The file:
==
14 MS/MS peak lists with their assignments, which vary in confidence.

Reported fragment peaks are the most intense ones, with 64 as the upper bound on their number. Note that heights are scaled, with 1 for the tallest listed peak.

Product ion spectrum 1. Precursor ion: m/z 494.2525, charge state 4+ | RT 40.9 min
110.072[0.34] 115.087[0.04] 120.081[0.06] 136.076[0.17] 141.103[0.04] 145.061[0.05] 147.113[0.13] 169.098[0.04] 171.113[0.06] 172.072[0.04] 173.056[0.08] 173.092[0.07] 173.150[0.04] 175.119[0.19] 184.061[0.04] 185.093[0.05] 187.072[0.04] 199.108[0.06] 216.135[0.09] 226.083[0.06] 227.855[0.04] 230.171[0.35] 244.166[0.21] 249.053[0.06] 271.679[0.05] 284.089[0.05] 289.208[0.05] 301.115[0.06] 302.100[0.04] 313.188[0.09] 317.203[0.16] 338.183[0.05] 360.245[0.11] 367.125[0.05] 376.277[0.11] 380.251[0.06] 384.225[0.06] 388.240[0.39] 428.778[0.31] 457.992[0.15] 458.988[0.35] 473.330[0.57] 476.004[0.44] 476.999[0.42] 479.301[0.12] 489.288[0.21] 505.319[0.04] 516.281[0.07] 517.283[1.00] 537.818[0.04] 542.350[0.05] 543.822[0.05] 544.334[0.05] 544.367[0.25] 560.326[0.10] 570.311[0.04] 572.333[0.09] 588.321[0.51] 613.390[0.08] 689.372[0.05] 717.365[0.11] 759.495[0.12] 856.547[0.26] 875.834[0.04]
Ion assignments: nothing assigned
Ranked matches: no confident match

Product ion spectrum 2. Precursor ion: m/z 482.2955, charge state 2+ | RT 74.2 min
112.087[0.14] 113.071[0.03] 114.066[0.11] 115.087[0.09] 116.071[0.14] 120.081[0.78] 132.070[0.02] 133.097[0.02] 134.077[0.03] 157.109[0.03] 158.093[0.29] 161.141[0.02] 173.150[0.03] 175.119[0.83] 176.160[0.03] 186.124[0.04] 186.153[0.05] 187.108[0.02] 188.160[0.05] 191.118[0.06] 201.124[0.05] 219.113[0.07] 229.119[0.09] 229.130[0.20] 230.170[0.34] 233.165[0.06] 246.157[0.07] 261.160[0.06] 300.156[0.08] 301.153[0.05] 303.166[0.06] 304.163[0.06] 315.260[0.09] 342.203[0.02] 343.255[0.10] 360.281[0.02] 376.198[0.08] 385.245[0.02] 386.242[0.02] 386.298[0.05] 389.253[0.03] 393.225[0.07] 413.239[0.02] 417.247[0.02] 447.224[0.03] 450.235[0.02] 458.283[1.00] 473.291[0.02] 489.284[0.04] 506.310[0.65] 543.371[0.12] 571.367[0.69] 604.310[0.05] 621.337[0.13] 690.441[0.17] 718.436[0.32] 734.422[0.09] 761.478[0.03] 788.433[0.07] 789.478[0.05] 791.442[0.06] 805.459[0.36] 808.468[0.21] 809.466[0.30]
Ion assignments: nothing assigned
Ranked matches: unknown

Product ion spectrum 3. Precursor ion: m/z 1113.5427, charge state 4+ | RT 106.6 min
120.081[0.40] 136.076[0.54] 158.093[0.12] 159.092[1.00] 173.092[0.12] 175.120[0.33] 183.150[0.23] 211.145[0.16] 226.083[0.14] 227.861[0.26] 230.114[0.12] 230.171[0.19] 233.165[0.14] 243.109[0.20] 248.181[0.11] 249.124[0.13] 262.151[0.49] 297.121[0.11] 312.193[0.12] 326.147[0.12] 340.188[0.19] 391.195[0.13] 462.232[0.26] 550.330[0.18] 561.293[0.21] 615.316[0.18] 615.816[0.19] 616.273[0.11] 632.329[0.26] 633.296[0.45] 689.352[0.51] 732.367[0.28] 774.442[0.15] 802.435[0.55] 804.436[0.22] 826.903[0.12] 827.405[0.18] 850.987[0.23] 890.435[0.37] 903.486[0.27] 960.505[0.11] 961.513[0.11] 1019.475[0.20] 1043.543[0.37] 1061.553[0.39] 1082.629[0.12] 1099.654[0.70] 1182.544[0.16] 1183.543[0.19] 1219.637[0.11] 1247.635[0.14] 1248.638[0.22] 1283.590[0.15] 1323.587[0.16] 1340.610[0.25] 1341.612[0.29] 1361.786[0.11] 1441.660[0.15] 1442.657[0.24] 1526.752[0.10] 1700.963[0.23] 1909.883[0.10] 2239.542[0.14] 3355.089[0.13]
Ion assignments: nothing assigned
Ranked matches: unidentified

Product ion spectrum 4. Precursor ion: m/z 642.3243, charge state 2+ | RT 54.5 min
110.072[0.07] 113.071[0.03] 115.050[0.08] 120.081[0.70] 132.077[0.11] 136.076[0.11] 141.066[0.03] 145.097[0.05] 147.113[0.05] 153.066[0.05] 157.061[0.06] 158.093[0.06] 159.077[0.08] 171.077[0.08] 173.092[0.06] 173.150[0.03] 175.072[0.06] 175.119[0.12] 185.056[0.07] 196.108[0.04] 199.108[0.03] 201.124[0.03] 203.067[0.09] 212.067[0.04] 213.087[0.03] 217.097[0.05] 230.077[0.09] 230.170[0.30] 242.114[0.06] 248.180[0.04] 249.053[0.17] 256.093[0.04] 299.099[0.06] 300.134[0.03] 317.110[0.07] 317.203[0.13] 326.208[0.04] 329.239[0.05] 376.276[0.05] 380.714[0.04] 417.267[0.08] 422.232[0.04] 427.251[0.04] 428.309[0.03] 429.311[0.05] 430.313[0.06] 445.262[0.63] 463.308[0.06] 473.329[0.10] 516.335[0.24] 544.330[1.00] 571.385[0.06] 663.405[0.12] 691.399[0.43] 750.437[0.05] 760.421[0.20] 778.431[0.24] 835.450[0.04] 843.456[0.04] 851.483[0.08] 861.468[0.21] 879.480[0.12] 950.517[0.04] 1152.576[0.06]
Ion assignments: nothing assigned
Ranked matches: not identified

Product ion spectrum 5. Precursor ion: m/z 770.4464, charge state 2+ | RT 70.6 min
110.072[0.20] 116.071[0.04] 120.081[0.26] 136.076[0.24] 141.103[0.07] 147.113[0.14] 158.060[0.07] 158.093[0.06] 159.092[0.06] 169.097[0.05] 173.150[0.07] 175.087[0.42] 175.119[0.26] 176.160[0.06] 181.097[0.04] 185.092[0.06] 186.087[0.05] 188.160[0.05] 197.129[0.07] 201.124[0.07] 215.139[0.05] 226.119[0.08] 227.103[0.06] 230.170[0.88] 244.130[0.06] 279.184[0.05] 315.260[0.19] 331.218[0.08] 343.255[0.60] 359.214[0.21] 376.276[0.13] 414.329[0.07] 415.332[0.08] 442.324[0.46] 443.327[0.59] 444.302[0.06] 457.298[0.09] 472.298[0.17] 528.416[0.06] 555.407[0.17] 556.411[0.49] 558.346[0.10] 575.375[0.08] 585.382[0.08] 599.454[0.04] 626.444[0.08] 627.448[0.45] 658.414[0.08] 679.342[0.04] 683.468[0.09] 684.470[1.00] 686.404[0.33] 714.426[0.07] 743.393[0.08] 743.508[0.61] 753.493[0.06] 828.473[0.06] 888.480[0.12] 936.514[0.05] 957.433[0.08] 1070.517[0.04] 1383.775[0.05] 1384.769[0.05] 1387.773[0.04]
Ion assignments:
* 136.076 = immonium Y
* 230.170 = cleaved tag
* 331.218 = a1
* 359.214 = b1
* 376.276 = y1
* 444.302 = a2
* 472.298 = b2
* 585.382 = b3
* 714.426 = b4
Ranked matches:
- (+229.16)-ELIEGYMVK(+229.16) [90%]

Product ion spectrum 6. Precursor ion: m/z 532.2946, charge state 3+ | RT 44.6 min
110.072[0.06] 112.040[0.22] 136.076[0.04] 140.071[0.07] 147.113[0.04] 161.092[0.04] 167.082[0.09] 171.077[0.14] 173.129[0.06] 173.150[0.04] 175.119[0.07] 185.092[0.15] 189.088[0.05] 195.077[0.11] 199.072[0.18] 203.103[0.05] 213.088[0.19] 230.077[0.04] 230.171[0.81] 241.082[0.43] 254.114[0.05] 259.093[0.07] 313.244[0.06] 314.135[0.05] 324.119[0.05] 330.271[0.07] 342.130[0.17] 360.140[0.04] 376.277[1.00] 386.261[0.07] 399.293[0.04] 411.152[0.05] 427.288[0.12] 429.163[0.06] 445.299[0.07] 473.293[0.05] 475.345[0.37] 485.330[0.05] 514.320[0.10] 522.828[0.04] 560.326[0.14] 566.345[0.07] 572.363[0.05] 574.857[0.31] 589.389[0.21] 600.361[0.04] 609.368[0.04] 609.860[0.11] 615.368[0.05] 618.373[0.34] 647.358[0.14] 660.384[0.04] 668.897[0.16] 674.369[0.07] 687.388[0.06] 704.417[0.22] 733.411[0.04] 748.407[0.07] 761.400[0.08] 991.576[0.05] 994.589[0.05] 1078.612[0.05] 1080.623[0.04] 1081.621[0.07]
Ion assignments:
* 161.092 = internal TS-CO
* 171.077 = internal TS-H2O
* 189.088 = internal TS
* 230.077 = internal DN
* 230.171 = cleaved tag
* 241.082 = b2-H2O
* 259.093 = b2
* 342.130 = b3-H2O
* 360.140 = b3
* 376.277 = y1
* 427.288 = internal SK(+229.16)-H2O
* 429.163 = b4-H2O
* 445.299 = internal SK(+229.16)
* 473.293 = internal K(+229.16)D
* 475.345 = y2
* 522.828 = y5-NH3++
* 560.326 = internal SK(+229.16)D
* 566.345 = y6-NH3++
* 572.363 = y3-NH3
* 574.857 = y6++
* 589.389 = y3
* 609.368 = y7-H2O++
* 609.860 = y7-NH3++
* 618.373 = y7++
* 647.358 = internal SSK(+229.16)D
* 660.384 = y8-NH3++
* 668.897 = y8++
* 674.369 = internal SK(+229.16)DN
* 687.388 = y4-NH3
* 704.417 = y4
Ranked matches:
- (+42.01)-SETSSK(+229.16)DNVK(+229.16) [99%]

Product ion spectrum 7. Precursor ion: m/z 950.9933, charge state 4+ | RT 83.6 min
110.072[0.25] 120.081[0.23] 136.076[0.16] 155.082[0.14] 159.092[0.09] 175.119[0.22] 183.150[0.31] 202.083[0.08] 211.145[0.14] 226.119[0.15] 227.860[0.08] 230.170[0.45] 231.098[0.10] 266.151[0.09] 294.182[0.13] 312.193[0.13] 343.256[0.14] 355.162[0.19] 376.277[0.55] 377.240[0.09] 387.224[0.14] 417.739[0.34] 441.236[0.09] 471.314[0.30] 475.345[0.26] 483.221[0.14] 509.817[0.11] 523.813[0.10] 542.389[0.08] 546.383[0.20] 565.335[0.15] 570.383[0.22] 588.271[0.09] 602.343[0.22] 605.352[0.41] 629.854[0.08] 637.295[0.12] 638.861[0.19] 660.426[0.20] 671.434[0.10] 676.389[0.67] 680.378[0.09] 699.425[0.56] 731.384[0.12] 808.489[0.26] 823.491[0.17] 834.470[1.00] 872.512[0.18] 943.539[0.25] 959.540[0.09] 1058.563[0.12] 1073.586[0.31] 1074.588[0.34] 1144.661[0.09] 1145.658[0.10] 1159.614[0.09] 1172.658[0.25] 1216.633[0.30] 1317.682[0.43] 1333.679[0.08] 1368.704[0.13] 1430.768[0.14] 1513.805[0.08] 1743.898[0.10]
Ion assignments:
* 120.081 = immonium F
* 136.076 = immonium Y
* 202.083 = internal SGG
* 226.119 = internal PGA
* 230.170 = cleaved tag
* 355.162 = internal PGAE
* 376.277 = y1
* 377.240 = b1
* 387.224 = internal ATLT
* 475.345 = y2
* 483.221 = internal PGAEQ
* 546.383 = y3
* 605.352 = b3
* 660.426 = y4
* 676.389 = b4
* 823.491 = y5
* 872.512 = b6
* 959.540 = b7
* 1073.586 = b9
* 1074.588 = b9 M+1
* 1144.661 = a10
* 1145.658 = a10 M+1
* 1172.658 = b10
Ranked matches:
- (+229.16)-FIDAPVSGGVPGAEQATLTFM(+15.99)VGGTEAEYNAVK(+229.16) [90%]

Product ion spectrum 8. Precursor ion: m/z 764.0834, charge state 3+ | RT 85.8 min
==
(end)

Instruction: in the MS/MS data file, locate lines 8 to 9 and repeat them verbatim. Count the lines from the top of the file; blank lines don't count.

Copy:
112.087[0.14] 113.071[0.03] 114.066[0.11] 115.087[0.09] 116.071[0.14] 120.081[0.78] 132.070[0.02] 133.097[0.02] 134.077[0.03] 157.109[0.03] 158.093[0.29] 161.141[0.02] 173.150[0.03] 175.119[0.83] 176.160[0.03] 186.124[0.04] 186.153[0.05] 187.108[0.02] 188.160[0.05] 191.118[0.06] 201.124[0.05] 219.113[0.07] 229.119[0.09] 229.130[0.20] 230.170[0.34] 233.165[0.06] 246.157[0.07] 261.160[0.06] 300.156[0.08] 301.153[0.05] 303.166[0.06] 304.163[0.06] 315.260[0.09] 342.203[0.02] 343.255[0.10] 360.281[0.02] 376.198[0.08] 385.245[0.02] 386.242[0.02] 386.298[0.05] 389.253[0.03] 393.225[0.07] 413.239[0.02] 417.247[0.02] 447.224[0.03] 450.235[0.02] 458.283[1.00] 473.291[0.02] 489.284[0.04] 506.310[0.65] 543.371[0.12] 571.367[0.69] 604.310[0.05] 621.337[0.13] 690.441[0.17] 718.436[0.32] 734.422[0.09] 761.478[0.03] 788.433[0.07] 789.478[0.05] 791.442[0.06] 805.459[0.36] 808.468[0.21] 809.466[0.30]
Ion assignments: nothing assigned